Cataract is a label given to the cloudiness of the natural lens in the eye. This is an almost universal aging process that occurs when the natural lens becomes cloudy, dense and opaque. The lens in the eye sits behind the iris, which is the colored part of the eye The lens works like a lens in a camera and focuses light onto the retina in the back of the eye. Our natural lens also has the ability to adjust its own focusing capability to allow us to see things clearly both close up and far away. As we age, the lens becomes cloudy, making it harder to see through, even with glasses, thus a cataract is formed.
When a cataract starts to develop, most people will not notice changes in their vision. Farsighted people may notice that over time they become less dependent on their glasses because the cataracts make them more nearsighted and less farsighted. This temporary improvement is called “second sight”. Unfortunately, this is a short-term effect and disappears as the cataract worsens. As your vision changes, it may seem blurred, like looking through a haze or fog. Colors may become more dull and hard to discern. You may also notice lights having a glare, halo or starburst effect causing you to become increasingly light sensitive with bright sunny days and oncoming headlights at night.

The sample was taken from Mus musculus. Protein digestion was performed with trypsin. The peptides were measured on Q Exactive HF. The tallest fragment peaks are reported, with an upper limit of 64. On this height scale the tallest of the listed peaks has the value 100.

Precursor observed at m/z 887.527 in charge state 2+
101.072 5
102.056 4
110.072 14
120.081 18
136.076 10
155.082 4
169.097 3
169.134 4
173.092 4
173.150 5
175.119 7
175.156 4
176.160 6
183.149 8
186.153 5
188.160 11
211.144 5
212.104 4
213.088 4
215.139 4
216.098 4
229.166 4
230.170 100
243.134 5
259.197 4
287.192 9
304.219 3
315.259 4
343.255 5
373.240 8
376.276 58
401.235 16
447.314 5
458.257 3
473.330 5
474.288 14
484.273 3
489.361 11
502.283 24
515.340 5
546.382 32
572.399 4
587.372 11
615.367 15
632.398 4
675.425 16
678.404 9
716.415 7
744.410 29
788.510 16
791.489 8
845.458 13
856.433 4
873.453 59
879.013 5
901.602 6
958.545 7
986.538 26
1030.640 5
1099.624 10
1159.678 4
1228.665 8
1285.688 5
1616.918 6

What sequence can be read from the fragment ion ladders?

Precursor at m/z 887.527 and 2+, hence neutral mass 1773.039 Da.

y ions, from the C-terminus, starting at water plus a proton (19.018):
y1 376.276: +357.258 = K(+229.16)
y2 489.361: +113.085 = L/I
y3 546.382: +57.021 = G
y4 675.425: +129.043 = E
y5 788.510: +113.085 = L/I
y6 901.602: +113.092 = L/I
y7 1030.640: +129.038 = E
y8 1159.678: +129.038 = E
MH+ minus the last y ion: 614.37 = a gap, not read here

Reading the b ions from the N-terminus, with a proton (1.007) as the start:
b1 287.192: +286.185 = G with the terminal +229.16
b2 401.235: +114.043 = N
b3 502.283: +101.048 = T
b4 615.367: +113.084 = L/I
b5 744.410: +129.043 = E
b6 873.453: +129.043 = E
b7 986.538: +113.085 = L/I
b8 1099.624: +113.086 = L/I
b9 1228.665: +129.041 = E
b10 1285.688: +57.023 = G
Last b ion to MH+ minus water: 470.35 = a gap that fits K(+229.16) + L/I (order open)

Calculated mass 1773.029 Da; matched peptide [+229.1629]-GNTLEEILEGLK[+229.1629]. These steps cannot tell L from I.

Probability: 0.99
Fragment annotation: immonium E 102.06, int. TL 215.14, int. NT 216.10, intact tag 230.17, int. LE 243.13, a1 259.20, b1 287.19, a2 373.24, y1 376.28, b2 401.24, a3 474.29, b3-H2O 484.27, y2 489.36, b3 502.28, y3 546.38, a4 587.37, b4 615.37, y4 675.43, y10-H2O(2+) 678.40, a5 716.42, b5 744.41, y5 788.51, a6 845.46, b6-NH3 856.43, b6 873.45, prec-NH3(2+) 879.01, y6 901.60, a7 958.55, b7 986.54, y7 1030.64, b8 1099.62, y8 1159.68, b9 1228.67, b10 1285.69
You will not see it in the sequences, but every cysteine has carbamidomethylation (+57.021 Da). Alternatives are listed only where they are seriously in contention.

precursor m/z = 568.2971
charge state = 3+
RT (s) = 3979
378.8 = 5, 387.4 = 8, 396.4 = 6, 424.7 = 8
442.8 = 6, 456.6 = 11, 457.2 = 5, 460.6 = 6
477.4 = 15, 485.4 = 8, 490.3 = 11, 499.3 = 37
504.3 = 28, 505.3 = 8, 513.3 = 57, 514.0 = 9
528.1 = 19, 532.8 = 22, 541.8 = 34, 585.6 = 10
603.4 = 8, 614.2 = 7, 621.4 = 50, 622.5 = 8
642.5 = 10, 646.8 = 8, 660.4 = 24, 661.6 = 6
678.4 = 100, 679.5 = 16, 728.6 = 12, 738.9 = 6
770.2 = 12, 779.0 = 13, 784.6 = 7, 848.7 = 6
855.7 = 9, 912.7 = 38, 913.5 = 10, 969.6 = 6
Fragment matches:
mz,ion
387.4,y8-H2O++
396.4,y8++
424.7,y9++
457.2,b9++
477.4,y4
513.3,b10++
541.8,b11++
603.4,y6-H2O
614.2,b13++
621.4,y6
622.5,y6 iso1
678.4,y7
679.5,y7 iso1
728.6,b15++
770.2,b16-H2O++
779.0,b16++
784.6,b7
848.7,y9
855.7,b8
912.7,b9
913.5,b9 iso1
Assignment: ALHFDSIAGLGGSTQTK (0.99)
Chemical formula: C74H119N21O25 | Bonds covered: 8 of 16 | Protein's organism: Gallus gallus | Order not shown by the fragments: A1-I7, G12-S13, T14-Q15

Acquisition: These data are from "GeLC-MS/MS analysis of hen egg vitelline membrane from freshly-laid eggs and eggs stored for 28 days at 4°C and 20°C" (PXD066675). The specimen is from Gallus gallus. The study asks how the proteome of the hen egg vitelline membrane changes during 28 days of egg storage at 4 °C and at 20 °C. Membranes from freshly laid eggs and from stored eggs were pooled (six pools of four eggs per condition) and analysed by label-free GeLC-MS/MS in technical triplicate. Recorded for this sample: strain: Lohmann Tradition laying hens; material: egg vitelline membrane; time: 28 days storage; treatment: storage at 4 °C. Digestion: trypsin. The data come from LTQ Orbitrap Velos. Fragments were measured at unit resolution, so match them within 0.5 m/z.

When your vision drops to the point that it affects your daily routine and can no longer be improved with glasses or contacts, you may consider cataract surgery. Cataract surgery is a relatively painless procedure and is 99% successful in improving your vision. There are risks, as there are with any surgical procedure, but these risks are very low. Cataract surgery is an elective procedure that is performed when your vision declines to a level that interferes with your activities of daily living, such as driving or reading small print.
Regardless of these things, everyone starts to develop cataracts around the age of sixty. If you have been diagnosed or believe you have a cataract you should see your ophthalmologist (eye MD) and have a dilated eye examination.
During Cataract surgery, we remove the cloudy lens and replace it with a lens implant that is designed to replace the natural focusing power of the lens that we were born with. There are special lens implants that can maximize a person’s uncorrected visual acuity after cataract surgery. Many times, we can minimize a person’s need to be dependent on glasses for seeing.